Administrators Fault Training
Graduate programs in educational administration frequently do not do a very good job in preparing school officials to meet "real world" problems, a recent survey of superintendents and principals indicates.
A slight majority of school administrators polled by The Executive Educator reported that they had received only "fair" or "poor" graduate training in key aspects of their jobs.
Most administrators also indicated that the on-the-job training they had received over the years was more valuable than what they had learned in education-school classrooms. Only 10 percent of respondents cited graduate school as their most valuable source of training.
Education-school professors also received less-than-enthusiastic reviews from their former students.
Although nearly 90 percent of those surveyed recalled that other administrators had served as mentors in their careers, less than one quarter said a professor had had a significant impact on their career development.
Written responses to the survey indicated similar feelings. "Too many professors have never worked in a public school. ...4They have no perspective on the problems, let alone the solutions," said one elementary-school principal quoted in the magazine.
Graduate programs are "not well linked with the real world," said a superintendent.
Although the survey's demographic profile of the nation's school administrators portrays the expected--a group that typically is white, male, and middle-aged--the authors contended that their results showed a pattern of progress for women and minorities in the field. They noted that 15 percent of deputy or assistant superintendents and junior-high/middle-school principals were women, and 10 percent were black--proportions up from previous levels.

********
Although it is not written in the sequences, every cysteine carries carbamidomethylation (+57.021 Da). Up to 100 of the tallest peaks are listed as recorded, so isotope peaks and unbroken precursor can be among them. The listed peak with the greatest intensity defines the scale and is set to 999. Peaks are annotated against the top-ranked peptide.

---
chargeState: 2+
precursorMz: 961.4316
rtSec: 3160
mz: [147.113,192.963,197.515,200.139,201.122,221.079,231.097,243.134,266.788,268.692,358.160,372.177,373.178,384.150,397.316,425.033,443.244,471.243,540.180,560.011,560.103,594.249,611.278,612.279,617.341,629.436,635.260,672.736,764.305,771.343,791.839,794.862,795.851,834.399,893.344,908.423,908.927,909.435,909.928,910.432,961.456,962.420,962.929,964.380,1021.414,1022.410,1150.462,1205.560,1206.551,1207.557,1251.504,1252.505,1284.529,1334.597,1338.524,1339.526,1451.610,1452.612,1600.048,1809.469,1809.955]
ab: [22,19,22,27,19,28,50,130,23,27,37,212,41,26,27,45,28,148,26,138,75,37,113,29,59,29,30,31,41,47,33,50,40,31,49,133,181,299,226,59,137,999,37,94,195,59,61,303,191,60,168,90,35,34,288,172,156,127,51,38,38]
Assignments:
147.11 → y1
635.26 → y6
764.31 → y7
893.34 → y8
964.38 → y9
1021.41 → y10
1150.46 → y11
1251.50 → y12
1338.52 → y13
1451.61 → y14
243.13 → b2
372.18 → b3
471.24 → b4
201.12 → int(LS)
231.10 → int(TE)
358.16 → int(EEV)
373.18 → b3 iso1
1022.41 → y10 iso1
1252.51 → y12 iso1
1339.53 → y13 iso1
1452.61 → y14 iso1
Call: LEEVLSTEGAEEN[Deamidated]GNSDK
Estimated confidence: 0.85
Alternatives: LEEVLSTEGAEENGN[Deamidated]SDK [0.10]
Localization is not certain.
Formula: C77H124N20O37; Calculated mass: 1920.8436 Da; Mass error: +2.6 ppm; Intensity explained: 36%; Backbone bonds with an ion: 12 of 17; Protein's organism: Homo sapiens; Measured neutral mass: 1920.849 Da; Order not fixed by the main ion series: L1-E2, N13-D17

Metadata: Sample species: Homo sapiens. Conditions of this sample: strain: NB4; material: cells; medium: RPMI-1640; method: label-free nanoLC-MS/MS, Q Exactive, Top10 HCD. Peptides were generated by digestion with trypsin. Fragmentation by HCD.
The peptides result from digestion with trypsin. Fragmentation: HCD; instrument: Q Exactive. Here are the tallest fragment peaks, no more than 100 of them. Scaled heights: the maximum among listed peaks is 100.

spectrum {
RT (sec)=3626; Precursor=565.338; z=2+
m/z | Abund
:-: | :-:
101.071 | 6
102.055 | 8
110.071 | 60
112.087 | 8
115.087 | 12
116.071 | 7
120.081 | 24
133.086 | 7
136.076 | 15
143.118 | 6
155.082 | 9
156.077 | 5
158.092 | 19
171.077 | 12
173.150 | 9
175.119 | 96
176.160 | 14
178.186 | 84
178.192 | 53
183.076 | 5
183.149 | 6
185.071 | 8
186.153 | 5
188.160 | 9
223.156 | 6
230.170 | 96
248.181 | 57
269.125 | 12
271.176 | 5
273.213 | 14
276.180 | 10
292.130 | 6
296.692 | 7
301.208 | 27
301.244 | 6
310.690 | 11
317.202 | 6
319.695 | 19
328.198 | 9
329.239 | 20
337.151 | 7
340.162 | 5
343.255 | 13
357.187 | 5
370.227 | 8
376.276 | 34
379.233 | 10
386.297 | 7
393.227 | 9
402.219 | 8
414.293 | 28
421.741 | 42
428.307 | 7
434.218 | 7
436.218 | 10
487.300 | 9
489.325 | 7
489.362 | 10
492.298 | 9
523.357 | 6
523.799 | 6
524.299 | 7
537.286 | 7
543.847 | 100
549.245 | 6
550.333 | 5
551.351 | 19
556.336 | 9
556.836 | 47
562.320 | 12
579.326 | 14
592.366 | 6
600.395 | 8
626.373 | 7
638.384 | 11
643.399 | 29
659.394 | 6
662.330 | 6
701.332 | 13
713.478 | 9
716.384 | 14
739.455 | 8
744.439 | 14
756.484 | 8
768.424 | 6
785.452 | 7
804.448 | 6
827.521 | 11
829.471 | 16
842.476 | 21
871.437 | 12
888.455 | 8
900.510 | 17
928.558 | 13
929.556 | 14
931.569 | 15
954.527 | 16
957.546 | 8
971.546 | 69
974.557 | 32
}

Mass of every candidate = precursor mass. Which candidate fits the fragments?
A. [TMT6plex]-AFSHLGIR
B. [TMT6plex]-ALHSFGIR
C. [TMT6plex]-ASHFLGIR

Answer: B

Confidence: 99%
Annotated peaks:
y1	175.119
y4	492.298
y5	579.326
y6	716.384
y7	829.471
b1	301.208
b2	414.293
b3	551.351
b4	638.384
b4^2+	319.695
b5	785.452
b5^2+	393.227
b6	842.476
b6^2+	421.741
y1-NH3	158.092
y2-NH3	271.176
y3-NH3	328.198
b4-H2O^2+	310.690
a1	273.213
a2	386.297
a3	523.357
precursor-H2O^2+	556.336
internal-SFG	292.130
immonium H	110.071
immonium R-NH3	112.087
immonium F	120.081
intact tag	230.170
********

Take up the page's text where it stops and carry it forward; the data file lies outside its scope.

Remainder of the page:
The bulk of the superintendents responding to the survey reported annual salaries of between $45,000 and $55,000. The salary of a typical principal was put at between $40,000 and $45,000.
The survey, which appeared in the September issue of the magazine published by the National School Boards Assocation, was conducted by a faculty team from the State University of New York at Buffalo. It was based on the responses of 1,123 administrators, representing 28 percent of those sent questionnaires by mail.--hd